- Hirschi, Travis (1969). Causes of Delinquency. Berkeley: University of California.
- Boardman, Jason D.; Finch, Brian Karl; Ellison, Christopher G.; Williams, David R.; Jackson, James S. (2001). "Neighborhood Disadvantage, Stress, and Drug Use among Adults". Journal of Health and Social Behavior. 42 (2): 151–165. doi:10.2307/3090175.
O'Grady W. (2011). "Crime in Canadian Context." Strain/anomie theory 92-94
- Agnew, R (1992). "Foundation for a General Strain Theory". Criminology. 30 (1): 47–87. doi:10.1111/j.1745-9125.1992.tb01093.x.
- Agnew, R.; White, H. (1992). "An Empirical Test of General Strain Theory". Criminology. 30 (4): 475–99. doi:10.1111/j.1745-9125.1992.tb01113.x.
- Agnew, R. (1997). "The Nature and Determinants of Strain: Another Look at Durkheim and Merton." pp. 27–51 in The Future of Anomie Theory, edited by R. Agnew and N. Passas. Boston: Northeastern University Press.
- Agnew, R. (2009). "Revitalizing Merton: General Strain Theory." Advances in Criminological Theory: The Origins of American Criminology, Volume 16, edited by F.T. Cullen, F. Adler, C.L. Johnson, and A.J. Meyer. New Brunswick, NJ: Transaction.
- Akers, R. (2000). Criminological Theories: Introduction, Evaluation, and Application. Los Angeles: Roxbury.
- Cloward, R (1959). "Illegitimate Means, Anomie and Deviant Behavior". American Sociological Review. 24 (2): 164–76. doi:10.2307/2089427.
- Cloward, R. & Ohlin, L. (1960). Delinquency and Opportunity. NY: Free Press.
- Cohen, A. (1955). Delinquent Boys. NY: Free Press.
- Cohen, A (1965). "The Sociology of the Deviant Act: Anomie Theory and Beyond". American Sociological Review. 30: 5–14. doi:10.2307/2091770.
- Cohen, A (1977). "The Concept of Criminal Organization". British Journal of Criminology. 17: 97–111. doi:10.1093/oxfordjournals.bjc.a046820.
- Dubin, R (1959). "Deviant Behavior and Social Structure: Continuities in Social Theory". American Sociological Review. 24: 147–163. doi:10.2307/2089426.
- Durkheim, E. (1897/1997). Suicide. NY: Free Press.
- Featherstone, R. & Deflem, M. (2003). "Anomie and Strain: Context and Consequences of Merton's Two Theories." Sociological Inquiry 73(4):471-489.
- Hirschi, T. (1969). Causes of Delinquency. Berkeley: University of California Press.
- Marwah, Sanjay, and Mathieu Deflem. 2006. ”Revisiting Merton: Continuities in the Theory of Anomie-and-Opportunity-Structures." pp. 57–76 in Sociological Theory and Criminological Research: Views from Europe and the United States, ed. M. Deflem. Amsterdam: Elsevier/JAI Press.
- Messner, S & Rosenfeld, R. (1994). Crime and the American Dream. Belmont: Wadsworth.
- Polk, K (1969). "Class, Strain and Rebellion Among Adolescents". Social Problems. 17: 214–24. doi:10.2307/799867.
- Polk, K., & Schafer, W. (eds.). (1972). Schools and Delinquency. Englewood Cliffs, NJ: Prentice-Hall.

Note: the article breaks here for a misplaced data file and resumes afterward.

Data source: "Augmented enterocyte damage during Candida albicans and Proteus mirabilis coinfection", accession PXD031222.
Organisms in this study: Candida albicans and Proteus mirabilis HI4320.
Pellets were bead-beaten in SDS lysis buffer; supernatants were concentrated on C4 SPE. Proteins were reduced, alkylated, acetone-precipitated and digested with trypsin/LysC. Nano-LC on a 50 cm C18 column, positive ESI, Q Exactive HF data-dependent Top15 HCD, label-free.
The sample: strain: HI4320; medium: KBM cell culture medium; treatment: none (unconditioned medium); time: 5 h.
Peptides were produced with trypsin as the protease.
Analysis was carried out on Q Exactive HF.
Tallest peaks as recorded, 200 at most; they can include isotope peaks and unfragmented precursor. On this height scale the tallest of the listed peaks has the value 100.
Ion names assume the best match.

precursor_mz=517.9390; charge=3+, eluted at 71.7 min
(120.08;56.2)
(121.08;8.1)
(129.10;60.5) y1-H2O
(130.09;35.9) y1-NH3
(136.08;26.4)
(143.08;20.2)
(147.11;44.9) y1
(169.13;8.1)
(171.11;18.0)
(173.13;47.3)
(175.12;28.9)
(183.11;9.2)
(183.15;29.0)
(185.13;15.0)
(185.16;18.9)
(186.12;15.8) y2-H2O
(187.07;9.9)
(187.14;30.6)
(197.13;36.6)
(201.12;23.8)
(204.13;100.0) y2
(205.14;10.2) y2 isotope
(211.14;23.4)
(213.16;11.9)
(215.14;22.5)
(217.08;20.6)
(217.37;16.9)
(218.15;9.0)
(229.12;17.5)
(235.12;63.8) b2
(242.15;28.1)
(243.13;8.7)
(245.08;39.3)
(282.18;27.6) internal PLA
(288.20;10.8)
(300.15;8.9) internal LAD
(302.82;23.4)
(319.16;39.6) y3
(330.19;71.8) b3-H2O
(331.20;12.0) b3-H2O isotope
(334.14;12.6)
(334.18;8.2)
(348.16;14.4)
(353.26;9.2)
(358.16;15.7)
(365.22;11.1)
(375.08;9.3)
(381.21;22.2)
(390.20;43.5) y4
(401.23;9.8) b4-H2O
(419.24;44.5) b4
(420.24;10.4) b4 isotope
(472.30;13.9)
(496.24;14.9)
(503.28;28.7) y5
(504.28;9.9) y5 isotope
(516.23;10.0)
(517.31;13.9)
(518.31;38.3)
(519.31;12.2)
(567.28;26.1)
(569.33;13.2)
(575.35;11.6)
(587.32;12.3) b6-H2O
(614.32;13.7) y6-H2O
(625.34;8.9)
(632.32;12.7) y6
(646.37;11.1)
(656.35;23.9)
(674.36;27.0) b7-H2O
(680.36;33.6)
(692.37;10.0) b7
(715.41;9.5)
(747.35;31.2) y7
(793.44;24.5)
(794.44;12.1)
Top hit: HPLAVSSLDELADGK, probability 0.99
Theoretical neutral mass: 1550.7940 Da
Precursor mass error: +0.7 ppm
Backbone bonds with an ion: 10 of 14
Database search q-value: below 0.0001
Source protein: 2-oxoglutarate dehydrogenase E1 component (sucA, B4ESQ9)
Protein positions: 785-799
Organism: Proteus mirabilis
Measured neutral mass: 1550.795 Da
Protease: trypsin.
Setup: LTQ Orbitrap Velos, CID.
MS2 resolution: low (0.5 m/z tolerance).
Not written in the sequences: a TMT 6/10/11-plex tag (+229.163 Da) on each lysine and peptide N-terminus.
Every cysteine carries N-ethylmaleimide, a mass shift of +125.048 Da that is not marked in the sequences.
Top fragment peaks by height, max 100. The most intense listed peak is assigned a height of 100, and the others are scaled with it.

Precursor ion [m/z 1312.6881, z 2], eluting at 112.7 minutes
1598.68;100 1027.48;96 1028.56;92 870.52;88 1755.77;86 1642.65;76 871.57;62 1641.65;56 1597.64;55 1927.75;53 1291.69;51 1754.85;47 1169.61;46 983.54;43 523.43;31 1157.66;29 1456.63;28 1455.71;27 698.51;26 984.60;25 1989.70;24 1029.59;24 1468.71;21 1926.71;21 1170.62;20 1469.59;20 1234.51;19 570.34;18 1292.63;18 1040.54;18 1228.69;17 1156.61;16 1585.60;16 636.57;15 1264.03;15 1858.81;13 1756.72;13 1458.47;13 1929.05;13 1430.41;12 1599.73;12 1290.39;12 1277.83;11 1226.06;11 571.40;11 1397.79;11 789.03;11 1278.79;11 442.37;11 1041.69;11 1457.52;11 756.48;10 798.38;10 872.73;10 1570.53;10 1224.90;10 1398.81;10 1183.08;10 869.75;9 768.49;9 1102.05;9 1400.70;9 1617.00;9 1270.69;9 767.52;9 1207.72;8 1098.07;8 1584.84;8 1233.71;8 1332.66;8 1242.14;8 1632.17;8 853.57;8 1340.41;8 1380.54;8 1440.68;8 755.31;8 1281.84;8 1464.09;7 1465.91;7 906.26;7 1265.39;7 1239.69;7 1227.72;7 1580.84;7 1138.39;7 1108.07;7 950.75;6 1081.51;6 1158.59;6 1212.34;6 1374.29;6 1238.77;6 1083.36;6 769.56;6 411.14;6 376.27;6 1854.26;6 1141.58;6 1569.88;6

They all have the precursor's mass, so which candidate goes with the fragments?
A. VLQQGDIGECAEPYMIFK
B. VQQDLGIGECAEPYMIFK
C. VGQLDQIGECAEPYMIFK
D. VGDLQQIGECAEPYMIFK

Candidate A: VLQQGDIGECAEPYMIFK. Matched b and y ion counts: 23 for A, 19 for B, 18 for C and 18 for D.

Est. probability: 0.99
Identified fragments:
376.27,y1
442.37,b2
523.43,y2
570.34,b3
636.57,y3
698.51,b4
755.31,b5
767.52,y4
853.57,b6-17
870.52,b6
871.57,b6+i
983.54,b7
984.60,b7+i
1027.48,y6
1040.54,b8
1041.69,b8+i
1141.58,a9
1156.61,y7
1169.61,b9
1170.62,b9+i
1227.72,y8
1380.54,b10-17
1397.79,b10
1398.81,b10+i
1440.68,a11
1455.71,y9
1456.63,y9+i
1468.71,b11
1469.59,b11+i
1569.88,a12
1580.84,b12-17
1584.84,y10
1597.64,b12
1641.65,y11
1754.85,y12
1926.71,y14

- Agnew, Robert. 2006. "General Strain Theory: Current Status and Directions for Further Research." pp. 101–123 in Taking Stock: The Status of Criminological Theory-Advances in Criminological Theory, edited by F. T. Cullen, J. P. Wright, and K. Blevins. New Brunswick, NJ: Transaction.
- Durkheim, Emile. 1951. Suicide: A Study in Sociology. New York: Free Press (Original work published in 1897).
- IOM, (Institute of Medicine). 2002. Reducing suicide: An American imperative. Washington, D.C.: National Academy Press.
- Mann, J.J.; Waternaux, C.; Haas, G.L.; Malone, K.M. (1999). "Toward a clinical model of suicidal behavior in psychiatric patients". American Journal of Psychiatry. 156: 181–189. doi:10.1176/ajp.156.2.181.
- Merton, R.K. 1957. Social Theory and Social Structure, rev. ed. New York: Free Press.
- NIMH. 2003. Research on Reduction and Prevention of Suicidality: National Institute of Mental Health.
- Phillips, Michael R; Yang, Gonghuan; Zhang, Yanping; Wang, L.; Ji, H.; Zhou, M. (2002). "Risk factors for suicide in China: a national case-control psychological autopsy study". The Lancet. 360: 1728–1736. doi:10.1016/s0140-6736(02)11681-3.
- Spitzer, R.L., J.B.W. Williams, M. Gibbon, and A.B. First. 1988. Instruction Manual for the Structured Clinical Interview for DSM-III-R (SCID, 6/1/88 Revision). New York: Biometrics Research Department, New York State Psychiatric Institute.
- WatkinsM. "Merton's Strain Theory" .compass.port.ac.uk. Retrieved 2018-03-10
- Zhang, Jie (2010). "Marriage and Suicide among Chinese Rural Young Women". Social Forces. 89: 311–326. doi:10.1353/sof.2010.0065.
- Zhang, Jie; Dong, Nini; Delprino, Robert; Zhou, Li (2009). "Psychological Strains Found From In-Depth Interviews With 105 Chinese Rural Youth Suicides". Archives of Suicide Research. 13: 185–194. doi:10.1080/13811110902835155. PMC .
- Zhang, Jie and Shenghua Jin. 1998. "Interpersonal relations and suicide ideation in China." Genetic, Social, and General Psychology Monographs 124:79-94.
- Zhang, Jie; Lester, David (2008). "Psychological Tensions Found in Suicide Notes: A Test for the Strain Theory of Suicide". Archives of Suicide Research. 12: 67–73. doi:10.1080/13811110701800962.
- Zhang, Jie; Wieczorek, William F.; Conwell, Yeates; Ming Tu, Xin (2011). "Psychological strains and youth suicide in rural China". Social Science & Medicine. 72: 2003–2010. doi:10.1016/j.socscimed.2011.03.048. PMC .
- Zhang, Jie. 2000. "Gender differences in athletic performance and their implications in gender ratios of suicide: A comparison between the USA and China." Omega: Journal of Death and Dying 41:117-123.